Education Minister Jody Carr is facing new questions about how he is spending his department’s $1-billion budget after confirming he has hired more educational assistants than he had budgeted for this year.
Last week, the province’s education minister said he was holding back 25 per cent to 30 per cent of the operating budgets for schools due to what he calls "budget pressures."
But Carr confirmed on Tuesday on his Twitter account that he has gone over budget to hire 200 new educational assistants.
"NB Schools have hired 200 more educational assistants this year than budgeted. Helps support diverse classrooms and students with ed needs," Carr said on his Twitter account.
Heather Smith, the president of the New Brunswick Teachers’ Association, said she was not aware that the education minister was exceeding his budget to hire more educational assistants.
"We don't know where this money is coming from, and it's not new money — we see that from the budget last spring," Smith said.
"So where's it coming from? And we see some of it's coming from school budgets, which local schools operate on."
Education Minister Jody Carr confirmed the 200 educational assistants on Twitter. (CBC)
Smith said she wonders if the education department’s decision to overspend in hiring educational assistants is the reason why Carr is holding back some funding from the province's schools.
When asked on social media by a reporter to explain his decision to spend the additional money on educational assistants, Carr said on Twitter: "I am not surprised you'd find fault. When a mother needs support for their child w autism, do you say no?"
The teachers’ association president was also critical of how the education department handled the communication of the operating budget freeze.
She said principals found out they would only be getting 70 per cent or 75 per cent of their operating budgets after six weeks of school.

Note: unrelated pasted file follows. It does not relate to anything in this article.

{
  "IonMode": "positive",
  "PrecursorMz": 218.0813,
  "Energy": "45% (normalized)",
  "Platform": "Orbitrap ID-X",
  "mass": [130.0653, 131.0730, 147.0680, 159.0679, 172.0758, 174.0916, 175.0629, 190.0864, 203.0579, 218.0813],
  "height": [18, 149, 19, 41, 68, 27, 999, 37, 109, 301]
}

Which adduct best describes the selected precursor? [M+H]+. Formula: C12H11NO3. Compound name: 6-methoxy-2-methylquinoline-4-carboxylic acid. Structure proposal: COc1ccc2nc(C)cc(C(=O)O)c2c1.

She said until that point principals thought it was "business as usual."
Smith said the education minister’s comments about hiring 200 educational assistants above what had been budgeted for came as another surprise.
"So it's a reshuffling of money. And it's the non-communication about how this money is being reshuffled, and the lack of detail. The lack of knowledge," she said.
Carr didn't respond to a request from CBC News for an explanation on how he can withhold funding from schools due to budget pressures while going over budget to hire people to support his inclusion initiative.
Educational assistants help students with disabilities.
'It's very encouraging'
Haley Flaro, the executive director for Ability New Brunswick, said the education minister’s emphasis on inclusive education and on where to spend the department’s money is already having an effect in the classroom where educational assistants are more available.
"We have seen more flexibility, to find the right support, the right hours for those students," she said.
At the time, he said roughly $12.5 million would be spent to create about 140 to 150 new teaching positions for "resource and methods, guidance counselling, behaviour interventionists and other teaching supports." Those 140 to 150 new positions would still be under the New Brunswick Teachers Association. They are not included in the 200 positions that Carr referenced on Tuesday.
As well, $1.2 million would be spent to increase the hours for education assistants and $750,000 to create a new director of educational support services in each of the province’s seven school districts.